To engage in Zen entrepreneurship is to engage with the possibility of failure.
Working on this new charter application for the Bernie Glassman New Ventures Charter School to be located in southwest Yonkers, fear comes up.
First comes the fear of failure. We are stretching. What if we can’t get this charter proposal done? I breathe through this. I have an easy way to talk myself through this year. I have the Christmas/New Year’s Holiday week. This Covid COVID year for sure I am not going anywhere. I will continue to socially isolate myself. I will get up at the same time in the morning to meditate. I will have the time to work on the charter. I keep breathing.
What if the proposal is rejected? It might be. I will feel hurt, rejected, embarrassed. I want to hit a home run every time. Take a breath. I know it took three application rounds over three years to get our first charter, the Lavelle Prep charter. New Ventures took two rounds, as did Nicotra Early College, although we were able to do those second-round applications in the same year so it didn’t seem as painful, as frustrating as the Lavelle Prep application. Only our fourth charter Richmond Prep was approved on the first try.
I remember my conversation with Susan Lavelle in those early years as we waited to hear the fate of our third Lavelle Prep application.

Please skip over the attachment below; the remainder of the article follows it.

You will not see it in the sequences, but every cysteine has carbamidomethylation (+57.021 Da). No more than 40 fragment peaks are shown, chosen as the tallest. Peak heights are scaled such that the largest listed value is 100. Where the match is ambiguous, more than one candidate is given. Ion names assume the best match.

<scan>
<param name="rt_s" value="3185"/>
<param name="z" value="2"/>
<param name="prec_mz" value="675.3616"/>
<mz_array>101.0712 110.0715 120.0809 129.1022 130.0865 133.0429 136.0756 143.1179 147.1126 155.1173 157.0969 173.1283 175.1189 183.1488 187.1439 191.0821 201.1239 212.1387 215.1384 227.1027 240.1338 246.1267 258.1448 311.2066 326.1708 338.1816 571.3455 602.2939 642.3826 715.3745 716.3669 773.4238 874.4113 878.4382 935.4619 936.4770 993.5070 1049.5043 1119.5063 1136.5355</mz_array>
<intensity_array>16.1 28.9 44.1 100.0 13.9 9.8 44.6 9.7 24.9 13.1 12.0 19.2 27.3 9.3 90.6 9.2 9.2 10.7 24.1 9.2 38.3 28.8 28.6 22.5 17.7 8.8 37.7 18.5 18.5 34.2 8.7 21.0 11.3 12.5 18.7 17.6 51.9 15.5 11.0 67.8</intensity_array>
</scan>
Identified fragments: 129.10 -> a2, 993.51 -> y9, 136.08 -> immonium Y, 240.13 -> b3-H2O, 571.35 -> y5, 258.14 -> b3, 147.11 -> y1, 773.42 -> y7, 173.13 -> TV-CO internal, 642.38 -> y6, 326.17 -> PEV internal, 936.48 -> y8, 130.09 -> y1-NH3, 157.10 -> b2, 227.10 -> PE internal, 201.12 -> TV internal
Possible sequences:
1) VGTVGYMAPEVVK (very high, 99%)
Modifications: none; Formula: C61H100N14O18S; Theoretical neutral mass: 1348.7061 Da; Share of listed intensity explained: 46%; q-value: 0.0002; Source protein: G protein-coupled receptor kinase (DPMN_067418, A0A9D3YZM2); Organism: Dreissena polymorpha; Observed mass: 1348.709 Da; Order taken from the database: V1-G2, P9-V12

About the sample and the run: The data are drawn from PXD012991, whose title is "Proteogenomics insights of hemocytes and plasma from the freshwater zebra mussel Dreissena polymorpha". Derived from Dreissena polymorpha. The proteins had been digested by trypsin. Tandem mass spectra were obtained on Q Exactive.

“What will we do if we are rejected again?” Susan asked. Susan had signed on as a founding member of our board of trustees and had been instrumental in our naming our first school for her late husband, Staten Island Assemblyman John W. Lavelle.
Looking across at her —, — I think we were having coffee at a diner —, — I remembered a mother we met a few years earlier at an early community forum to discuss our school mission and design. She had come up to me at the end of the event to thank me.
“Every time I try to do something to get the schooling my daughter needs, the DOE does something to create new obstacles.”
And still, she persisted. At that moment, I had felt if this mother can keep fighting, I cannot give up. I have thought of her often. I think of her at that moment in the diner with Susan.
“We will keep trying.”
I knew too even then that our efforts were making a difference, that even in failure, our effort to create a school that would level the playing field for students living with emotional challenges and their families was making a difference.
What will happen if this initial application fails? We will learn from the failure. And we will use where what we learn to go back again. Stronger. Smarter.
I breathe. I know I have lived through this fear before. I smile at a familiar demon.
And then there is another fear.
Getting a charter is an easy part. Then we have to do in practice what we promised to in the charter application.
As we began writing the charter for the Bernie Glassman New Ventures Charter School (BGNVCS), it is becoming clear that we will be tackling homelessness. As we talk to Yonkers leaders, this is an emerging theme. And this theme resonates.
In Bernie’s work in Yonkers, building the Greyston Bakery and the array of housing and social services with which he surrounded it, he was bringing to the societal table those who had been excluded. It feels so fitting that a school in his name would take up this challenge.